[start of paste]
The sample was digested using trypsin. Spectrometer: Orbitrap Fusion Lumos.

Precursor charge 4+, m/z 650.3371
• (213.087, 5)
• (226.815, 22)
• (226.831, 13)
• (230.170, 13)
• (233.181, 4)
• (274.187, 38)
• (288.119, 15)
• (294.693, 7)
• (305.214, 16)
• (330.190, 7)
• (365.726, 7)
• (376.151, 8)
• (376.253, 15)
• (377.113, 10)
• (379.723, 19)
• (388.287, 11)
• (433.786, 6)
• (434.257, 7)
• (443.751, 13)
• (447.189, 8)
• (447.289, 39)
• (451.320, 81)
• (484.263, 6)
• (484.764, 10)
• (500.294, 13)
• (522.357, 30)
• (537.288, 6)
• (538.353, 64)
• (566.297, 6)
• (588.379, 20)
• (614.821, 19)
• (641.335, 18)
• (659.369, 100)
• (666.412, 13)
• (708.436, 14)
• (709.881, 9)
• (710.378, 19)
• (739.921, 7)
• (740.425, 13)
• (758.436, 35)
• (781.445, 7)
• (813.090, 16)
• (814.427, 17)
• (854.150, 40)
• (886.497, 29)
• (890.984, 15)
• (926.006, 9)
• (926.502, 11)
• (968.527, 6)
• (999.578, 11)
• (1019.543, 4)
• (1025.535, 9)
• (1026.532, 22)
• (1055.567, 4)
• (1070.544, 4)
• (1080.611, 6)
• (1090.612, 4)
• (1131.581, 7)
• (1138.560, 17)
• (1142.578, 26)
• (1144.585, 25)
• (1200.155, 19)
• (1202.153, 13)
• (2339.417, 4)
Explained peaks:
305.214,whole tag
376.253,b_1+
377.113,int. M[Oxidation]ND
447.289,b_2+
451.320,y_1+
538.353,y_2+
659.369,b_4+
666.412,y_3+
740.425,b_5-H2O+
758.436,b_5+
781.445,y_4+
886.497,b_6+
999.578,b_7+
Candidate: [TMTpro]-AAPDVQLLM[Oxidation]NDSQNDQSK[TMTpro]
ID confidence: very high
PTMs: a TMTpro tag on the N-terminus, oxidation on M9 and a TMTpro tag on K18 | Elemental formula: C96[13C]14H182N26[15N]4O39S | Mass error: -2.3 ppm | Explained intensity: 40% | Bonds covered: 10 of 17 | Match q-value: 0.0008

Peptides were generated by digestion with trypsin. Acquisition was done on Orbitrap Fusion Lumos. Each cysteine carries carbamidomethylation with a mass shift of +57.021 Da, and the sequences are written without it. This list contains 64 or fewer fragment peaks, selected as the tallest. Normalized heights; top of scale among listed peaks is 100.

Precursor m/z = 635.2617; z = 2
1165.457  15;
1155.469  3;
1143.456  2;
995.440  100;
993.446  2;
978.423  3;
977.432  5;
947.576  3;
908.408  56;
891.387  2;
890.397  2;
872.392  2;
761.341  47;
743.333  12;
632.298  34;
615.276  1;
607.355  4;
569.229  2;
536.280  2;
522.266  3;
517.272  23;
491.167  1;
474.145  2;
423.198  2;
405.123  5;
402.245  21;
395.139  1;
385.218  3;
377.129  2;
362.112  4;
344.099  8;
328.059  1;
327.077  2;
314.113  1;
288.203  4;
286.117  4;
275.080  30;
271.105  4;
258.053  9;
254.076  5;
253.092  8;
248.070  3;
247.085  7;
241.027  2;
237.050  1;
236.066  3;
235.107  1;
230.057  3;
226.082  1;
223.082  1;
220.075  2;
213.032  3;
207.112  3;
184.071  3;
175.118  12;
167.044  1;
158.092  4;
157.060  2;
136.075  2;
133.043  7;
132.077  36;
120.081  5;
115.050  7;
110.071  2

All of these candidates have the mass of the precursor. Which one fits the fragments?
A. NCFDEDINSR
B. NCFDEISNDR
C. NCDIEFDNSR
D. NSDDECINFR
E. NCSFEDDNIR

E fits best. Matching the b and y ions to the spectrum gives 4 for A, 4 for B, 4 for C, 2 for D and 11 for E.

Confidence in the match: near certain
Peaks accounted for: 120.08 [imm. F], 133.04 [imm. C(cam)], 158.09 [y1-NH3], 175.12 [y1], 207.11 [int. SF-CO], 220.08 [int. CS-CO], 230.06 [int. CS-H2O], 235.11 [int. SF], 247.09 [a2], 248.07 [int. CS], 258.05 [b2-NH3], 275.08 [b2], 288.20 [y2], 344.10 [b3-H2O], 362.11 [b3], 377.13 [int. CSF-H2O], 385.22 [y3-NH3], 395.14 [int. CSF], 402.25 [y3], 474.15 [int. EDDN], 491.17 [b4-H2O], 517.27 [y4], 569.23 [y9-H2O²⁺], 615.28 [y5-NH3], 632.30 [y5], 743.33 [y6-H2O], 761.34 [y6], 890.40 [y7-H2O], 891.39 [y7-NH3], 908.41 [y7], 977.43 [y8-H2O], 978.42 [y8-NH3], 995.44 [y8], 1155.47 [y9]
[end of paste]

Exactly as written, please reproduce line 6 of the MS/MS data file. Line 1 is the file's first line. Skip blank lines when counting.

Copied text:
• (230.170, 13)